ANCHORAGE, Alaska — Alaska will retry a former Olympia resident whose conviction for murdering her former fiance was overturned earlier this month, state Attorney General Dan Sullivan said Monday.
Mechele Linehan was convicted in 2007 of killing Kent Leppink. Prosecutors have claimed she was inspired by watching the 1994 movie “The Last Seduction,” in which a femme fatale coaxes her lover into killing her husband for money.
The Alaska Court of Appeals ruled Feb. 5 that the trial judge wrongly allowed that connection to be made. The court also said the judge erred in allowing prosecutors to introduce a letter written by Linehan’s former fiance shortly before he was fatally shot on an isolated Alaska trail in 1996.
Leppink’s letter to his parents asserted that Linehan would probably be responsible if he died suspiciously. He urged them to be sure “to take Mechele DOWN. Make sure she is prosecuted.”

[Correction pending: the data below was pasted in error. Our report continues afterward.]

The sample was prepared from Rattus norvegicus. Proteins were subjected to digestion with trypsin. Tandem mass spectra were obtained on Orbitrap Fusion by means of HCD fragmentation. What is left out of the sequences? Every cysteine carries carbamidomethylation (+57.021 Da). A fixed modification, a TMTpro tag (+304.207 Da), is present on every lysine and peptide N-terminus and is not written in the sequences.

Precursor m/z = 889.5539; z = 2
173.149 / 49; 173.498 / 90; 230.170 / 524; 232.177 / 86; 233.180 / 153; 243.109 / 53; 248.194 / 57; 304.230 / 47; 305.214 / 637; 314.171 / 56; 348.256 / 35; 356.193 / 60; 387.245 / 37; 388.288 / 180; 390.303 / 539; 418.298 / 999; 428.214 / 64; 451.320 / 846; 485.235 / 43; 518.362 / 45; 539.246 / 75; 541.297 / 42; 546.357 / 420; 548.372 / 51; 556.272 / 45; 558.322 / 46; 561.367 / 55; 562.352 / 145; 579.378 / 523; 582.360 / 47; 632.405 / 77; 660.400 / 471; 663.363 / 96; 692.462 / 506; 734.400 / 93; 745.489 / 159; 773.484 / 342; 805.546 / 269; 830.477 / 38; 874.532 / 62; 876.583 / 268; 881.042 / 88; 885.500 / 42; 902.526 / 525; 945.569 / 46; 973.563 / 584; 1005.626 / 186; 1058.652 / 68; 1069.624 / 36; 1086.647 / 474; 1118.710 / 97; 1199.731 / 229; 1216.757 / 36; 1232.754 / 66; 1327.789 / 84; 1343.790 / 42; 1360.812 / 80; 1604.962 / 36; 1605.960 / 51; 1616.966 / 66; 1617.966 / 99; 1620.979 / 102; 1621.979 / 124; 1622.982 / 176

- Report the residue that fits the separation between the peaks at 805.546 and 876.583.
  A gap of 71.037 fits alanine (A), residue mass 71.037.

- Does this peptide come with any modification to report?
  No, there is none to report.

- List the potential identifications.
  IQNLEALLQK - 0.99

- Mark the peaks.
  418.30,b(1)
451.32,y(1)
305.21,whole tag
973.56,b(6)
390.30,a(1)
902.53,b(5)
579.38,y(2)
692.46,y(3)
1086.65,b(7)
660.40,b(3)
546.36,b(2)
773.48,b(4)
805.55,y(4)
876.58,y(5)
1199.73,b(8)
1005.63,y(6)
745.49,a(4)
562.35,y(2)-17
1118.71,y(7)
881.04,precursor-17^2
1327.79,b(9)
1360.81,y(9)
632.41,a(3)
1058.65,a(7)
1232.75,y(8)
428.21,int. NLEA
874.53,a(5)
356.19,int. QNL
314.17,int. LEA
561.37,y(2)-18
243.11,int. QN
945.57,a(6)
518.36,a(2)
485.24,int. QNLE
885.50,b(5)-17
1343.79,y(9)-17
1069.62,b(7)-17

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“While the appeals court has reversed Linehan’s conviction on the basis of two particular pieces of evidence being admitted during her trial, we are confident that there is sufficient evidence to support a second conviction,” Deputy Attorney General Rick Svobodny, head of the Criminal Division in the Department of Law, said in a statement Monday.
The state said it would take this course rather than appeal the conviction being overturned.
Linehan’s attorney, Jeff Feldman, said he appreciated that the state determined to there was no reason to seek further review of the appellate court’s decision.
“And Ms. Linehan looks forward to the new trial and an opportunity to have the evidence fairly reviewed,” he said.
Linehan was arrested in 2006. By that time, she had married a doctor, earned college degrees and moved to Olympia. She was convicted in October 2007 of plotting with another man who hoped to marry her, John Carlin III, to kill Leppink in hopes of receiving $1 million in life insurance money.
The 37-year-old Linehan has been serving a 99-year sentence. Carlin was convicted separately in Leppink’s death and was later killed in prison.
Carlin’s son, John Carlin IV, is suing the Alaska Department of Corrections over his father’s brutal death in prison.
Carlin IV alleges in a lawsuit filed in Anchorage Superior Court that prison officials failed to protect his father. He is seeking at least $500,000 in damages.